Recently, Glenn Martin wrote an article describing how robotics in moving out of the factory and into the house. And while Glenn restricted himself mainly to the type of robots that pop into your head when someone says the word (either the anthropomorphic variety or the industrial flavor), the reality is that there are a lot of robots already in the hands of consumers, although it might take a moment to recognize them as such.
I’m speaking of drones, and especially quadcopters, which are proliferating at an enormous rate, and are being used to do everything from documenting a cool skateboard move to creating a breathtaking overflight of a horrific disaster site.
All predictions are for entertainment purposes only!
It is a generally accepted requirement that all technology pundits attempt a yearly prognostication of the coming 12 months. Having consulted my crystal ball, scryed the entrails of a falcon, and completed a 3 day fasting ritual in a sweat lodge set up inside a Best Buy, I will now tempt the Gods of Hubris and make my guesses for the year in mobile.
Plus ça change, plus c'est la même chose.
As the end of December approaches, it’s time to take a look at the year that was. In a lot of ways, 2013 was a status quo year for mobile, with nothing earthshaking to report, just a steady progression of what already is getting more, um, is-y?
We started the year with Apple on top in the tablet space, Android on top in the handset space, and that’s how we ended the year. Microsoft appears to have abandoned the handset space after a decade of attempts to take market-share, and made their move on the tablet space instead with the Surface. In spite of expensive choreographer board room commercials, the Surface didn’t make a huge dent in Apple’s iPad dominance. But Microsoft did better than Blackberry, whose frantic flailing in the market has come to represent nothing so much as a fish out of water.
Getting apps into the store is a non-deterministic process
One of the major topics of my Enterprise iOS book is how to plan release schedules around Apple’s peril-filled submission process. I don’t think you can count yourself a truly bloodied iOS dev until you’ve gotten your first rejection notice from iTunes Connect, especially under deadline pressure.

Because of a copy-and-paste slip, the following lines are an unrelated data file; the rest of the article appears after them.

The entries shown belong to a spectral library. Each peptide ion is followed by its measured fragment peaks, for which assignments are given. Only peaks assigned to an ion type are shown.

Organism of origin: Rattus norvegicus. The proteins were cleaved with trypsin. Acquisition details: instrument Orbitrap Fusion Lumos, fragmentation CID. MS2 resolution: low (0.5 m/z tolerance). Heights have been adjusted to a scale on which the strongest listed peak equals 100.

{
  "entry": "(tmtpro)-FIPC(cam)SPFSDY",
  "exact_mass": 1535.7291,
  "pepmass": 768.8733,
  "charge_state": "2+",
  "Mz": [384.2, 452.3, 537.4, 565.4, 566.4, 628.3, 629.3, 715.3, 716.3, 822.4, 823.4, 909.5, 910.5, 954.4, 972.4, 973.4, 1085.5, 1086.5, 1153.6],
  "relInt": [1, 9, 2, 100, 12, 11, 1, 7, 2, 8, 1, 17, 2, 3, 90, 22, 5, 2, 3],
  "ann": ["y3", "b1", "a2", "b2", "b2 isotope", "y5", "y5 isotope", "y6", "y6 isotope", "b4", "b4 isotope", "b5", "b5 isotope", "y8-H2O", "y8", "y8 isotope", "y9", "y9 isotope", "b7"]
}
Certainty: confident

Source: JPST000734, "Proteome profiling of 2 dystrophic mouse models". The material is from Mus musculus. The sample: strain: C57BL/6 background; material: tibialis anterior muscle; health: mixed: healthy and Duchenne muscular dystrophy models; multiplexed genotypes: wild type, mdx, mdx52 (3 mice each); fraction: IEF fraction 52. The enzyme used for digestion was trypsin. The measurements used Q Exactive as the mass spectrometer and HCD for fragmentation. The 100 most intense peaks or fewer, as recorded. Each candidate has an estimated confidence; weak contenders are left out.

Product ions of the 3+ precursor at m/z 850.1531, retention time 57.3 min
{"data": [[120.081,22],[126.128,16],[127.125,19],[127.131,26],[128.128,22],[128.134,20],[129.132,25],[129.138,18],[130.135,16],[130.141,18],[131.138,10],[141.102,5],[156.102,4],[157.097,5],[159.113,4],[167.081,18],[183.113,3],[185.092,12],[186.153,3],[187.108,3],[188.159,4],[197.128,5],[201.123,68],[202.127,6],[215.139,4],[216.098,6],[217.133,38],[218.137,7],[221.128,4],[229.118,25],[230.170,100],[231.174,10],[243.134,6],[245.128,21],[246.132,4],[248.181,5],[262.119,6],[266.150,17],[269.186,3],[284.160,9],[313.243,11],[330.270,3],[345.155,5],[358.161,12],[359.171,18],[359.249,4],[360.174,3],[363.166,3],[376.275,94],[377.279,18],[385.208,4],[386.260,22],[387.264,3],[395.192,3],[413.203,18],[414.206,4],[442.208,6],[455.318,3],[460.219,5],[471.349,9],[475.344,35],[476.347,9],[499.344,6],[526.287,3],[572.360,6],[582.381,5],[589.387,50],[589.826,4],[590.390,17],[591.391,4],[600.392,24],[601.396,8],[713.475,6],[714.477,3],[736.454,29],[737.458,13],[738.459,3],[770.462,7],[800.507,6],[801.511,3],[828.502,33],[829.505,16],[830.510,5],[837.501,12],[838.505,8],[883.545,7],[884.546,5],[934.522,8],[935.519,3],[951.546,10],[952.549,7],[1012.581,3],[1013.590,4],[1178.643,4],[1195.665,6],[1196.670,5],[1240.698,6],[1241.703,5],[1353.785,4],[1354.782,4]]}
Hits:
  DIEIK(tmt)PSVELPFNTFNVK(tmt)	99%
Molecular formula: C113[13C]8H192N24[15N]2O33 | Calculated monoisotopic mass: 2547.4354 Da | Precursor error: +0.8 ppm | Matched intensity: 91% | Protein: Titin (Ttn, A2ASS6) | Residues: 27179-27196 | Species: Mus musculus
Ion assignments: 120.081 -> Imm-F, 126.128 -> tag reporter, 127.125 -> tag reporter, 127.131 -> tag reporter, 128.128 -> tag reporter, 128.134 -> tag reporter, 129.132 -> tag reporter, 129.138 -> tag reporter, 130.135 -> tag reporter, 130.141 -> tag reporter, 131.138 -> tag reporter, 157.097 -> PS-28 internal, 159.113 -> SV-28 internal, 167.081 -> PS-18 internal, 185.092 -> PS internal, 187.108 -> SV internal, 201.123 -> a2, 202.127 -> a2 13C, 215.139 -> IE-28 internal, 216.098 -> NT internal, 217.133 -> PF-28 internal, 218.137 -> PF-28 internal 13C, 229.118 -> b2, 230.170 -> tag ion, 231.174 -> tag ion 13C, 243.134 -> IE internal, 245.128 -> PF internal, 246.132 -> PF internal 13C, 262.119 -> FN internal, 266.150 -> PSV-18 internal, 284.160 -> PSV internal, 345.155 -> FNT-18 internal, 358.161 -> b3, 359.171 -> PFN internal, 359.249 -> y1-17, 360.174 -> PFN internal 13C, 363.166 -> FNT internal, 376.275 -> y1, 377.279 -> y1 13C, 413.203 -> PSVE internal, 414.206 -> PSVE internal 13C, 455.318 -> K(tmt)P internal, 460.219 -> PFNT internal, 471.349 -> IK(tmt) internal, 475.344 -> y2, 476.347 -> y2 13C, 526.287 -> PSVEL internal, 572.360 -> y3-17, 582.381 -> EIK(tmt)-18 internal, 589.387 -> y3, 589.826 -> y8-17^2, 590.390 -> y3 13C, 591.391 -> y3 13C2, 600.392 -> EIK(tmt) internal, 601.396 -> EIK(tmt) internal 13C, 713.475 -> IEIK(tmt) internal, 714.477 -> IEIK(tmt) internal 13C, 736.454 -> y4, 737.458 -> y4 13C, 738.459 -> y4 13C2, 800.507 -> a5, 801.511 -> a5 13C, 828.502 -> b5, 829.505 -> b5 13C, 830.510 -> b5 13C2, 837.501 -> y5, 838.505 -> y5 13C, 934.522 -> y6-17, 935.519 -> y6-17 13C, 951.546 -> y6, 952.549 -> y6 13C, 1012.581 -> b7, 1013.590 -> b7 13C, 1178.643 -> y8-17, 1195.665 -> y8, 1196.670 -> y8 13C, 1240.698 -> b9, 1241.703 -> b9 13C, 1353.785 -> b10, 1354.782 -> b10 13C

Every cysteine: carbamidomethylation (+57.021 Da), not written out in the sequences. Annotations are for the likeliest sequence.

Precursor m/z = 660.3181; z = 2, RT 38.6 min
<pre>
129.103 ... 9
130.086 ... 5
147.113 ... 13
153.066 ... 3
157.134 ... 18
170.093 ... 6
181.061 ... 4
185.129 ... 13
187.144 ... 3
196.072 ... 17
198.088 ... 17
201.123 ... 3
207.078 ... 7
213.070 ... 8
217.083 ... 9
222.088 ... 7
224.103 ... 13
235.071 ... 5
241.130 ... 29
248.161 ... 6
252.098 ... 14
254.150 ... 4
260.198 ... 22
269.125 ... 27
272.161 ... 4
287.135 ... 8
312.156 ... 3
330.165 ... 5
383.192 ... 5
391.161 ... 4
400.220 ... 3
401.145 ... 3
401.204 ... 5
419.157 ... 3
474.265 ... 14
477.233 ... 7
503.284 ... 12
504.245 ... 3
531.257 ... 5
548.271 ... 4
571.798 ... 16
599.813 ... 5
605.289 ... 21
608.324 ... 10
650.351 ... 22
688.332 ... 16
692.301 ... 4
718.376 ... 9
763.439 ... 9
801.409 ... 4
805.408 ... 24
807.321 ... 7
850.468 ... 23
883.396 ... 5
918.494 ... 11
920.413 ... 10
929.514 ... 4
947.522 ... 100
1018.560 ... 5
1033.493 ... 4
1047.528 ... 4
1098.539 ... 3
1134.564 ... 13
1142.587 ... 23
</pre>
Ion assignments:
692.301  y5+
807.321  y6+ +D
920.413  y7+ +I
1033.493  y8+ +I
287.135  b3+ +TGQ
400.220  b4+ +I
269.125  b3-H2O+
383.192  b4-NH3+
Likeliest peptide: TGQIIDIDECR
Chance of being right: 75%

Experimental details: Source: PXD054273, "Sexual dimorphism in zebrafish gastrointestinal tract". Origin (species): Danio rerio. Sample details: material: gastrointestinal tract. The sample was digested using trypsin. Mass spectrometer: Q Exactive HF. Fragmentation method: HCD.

Traditionally, the major reasons that applications would bounce is that the developer had been a Bad Person. They had grossly abused the Human Interface standards, or had a flakey app that crashed when the tester fired it up, or used undocumented internal system calls. In most cases, the rejection could have been anticipated if the developer had done his homework. There were occasional apps that got rejected for bizarre reasons, such as perceived adult content, or because of some secret Apple agenda, but they were the rare exception. If you followed the rules, your app would get in the store.
Why innovate in the product space, when you can leech money instead?
It is with some amusement that your humble servant read this week of Microsoft’s lucrative business licensing their patents to Android handset makers. How lucrative? Evidently, over two billion dollars a year, five times their revenue from actual mobile products that the company produces. What is harder to discover, unless you do a lot of digging, is what the Android vendors are actually licensing. You have to dig back into the original suit between Microsoft and Motorola to find a list of patents, although they may have added to their portfolio since then through further acquisitions. The thing is that, unlike many parts of the software industry, the cellular portion actually has some valid patents lurking around. Cell phones have radios in them, and there are continual improvements in the protocols and technologies used to make data move faster. As a result, it is a perfectly reasonable assumption to make that Microsoft has acquired some of these cellular patents, and is using them as a revenue stream. Unfortunately, a look at the Motorola suit patent list tells a different story. Read more…